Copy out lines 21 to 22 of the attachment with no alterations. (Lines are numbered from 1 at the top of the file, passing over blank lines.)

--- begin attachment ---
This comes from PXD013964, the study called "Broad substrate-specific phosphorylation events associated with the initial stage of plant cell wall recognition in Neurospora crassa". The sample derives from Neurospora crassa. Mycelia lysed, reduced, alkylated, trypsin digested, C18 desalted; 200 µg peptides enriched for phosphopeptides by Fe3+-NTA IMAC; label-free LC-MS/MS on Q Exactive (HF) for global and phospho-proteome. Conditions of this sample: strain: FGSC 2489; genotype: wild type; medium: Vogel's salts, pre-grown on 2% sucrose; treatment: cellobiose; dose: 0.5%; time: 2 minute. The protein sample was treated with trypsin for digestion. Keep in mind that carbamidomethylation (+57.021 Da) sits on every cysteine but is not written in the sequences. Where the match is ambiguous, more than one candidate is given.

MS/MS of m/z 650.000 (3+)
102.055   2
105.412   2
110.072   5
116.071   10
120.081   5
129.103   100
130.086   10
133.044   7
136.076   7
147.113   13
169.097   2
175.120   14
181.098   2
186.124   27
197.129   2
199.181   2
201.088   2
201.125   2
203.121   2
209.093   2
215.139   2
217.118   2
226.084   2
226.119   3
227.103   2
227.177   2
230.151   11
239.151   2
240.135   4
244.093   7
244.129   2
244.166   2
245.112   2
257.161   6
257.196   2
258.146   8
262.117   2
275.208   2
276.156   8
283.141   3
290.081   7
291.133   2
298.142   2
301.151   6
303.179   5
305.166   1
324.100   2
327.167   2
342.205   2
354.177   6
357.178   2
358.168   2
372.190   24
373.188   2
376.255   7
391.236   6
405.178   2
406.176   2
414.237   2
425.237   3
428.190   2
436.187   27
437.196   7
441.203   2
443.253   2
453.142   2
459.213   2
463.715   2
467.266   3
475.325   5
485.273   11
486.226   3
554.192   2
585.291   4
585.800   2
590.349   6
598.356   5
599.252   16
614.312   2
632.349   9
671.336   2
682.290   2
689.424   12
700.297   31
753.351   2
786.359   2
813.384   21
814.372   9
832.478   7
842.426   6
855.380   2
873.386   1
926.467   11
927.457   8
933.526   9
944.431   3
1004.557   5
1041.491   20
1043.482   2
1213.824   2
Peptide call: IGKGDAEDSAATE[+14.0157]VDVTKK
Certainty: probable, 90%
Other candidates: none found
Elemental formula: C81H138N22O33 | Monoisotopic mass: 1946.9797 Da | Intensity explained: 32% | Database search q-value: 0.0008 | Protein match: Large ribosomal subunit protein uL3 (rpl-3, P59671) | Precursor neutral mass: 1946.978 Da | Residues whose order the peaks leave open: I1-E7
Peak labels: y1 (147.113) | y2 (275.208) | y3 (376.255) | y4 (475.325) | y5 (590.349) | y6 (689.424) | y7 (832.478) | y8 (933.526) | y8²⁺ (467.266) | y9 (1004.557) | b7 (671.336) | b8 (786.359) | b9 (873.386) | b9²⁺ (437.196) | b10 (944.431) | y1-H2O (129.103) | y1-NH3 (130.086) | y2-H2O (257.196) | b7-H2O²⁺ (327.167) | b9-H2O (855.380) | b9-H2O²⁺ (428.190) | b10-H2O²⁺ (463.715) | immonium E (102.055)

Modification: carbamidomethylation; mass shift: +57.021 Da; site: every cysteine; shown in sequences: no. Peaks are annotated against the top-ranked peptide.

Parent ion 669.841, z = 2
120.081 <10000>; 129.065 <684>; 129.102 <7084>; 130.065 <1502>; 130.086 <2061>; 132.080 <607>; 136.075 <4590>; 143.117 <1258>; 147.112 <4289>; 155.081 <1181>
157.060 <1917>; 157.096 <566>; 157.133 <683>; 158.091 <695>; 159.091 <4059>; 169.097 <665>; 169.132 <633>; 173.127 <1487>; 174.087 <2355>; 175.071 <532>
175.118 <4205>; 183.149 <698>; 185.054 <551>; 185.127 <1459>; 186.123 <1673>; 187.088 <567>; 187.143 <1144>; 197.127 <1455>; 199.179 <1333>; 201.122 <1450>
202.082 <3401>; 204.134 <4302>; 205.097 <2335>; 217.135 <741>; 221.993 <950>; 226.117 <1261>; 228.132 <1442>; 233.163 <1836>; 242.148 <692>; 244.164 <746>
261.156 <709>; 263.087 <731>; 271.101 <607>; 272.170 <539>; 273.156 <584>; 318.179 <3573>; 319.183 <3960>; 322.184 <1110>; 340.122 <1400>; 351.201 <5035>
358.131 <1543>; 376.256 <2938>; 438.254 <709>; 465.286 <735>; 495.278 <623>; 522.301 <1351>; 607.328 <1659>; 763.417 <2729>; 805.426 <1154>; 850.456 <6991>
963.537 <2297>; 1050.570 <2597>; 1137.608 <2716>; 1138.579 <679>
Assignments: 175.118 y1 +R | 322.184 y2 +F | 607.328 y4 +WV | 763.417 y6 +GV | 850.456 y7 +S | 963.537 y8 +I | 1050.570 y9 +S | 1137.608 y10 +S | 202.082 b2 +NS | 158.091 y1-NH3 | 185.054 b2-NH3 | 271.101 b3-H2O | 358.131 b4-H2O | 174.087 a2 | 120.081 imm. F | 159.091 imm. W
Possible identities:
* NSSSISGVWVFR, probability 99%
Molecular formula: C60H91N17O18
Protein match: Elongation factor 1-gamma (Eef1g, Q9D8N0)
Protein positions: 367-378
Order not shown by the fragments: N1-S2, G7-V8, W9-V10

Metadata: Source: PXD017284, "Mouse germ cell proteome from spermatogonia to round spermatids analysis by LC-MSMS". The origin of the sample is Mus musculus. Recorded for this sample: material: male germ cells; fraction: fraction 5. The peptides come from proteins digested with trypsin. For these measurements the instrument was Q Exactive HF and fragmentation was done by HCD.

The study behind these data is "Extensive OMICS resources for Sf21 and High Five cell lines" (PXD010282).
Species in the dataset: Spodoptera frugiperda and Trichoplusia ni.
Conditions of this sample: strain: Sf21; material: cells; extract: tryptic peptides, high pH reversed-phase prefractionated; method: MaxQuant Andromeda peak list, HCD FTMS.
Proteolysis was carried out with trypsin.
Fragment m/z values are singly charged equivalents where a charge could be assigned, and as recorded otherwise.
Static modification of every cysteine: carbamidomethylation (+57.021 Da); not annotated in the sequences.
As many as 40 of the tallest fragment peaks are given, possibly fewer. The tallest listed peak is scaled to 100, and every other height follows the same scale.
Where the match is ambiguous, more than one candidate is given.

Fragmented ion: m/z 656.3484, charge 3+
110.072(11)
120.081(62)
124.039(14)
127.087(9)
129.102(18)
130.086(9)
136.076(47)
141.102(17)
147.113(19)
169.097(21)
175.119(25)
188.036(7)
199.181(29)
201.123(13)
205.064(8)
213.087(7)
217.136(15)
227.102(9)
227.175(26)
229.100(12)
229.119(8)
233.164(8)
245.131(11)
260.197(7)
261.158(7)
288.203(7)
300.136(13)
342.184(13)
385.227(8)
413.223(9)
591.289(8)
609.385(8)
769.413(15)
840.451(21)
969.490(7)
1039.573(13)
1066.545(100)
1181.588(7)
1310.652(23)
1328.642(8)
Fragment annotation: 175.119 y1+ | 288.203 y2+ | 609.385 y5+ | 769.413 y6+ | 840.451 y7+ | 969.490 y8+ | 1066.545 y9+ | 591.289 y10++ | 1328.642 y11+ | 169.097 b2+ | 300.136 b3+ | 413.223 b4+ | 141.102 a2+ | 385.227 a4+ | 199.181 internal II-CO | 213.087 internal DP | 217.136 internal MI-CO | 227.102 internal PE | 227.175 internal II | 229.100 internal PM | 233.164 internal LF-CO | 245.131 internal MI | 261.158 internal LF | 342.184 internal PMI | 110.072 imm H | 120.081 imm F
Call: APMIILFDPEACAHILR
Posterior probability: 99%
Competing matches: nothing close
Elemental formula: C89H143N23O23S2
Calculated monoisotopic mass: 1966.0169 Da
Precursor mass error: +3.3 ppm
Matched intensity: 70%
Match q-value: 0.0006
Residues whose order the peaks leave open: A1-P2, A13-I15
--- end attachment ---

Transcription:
203.121   2
209.093   2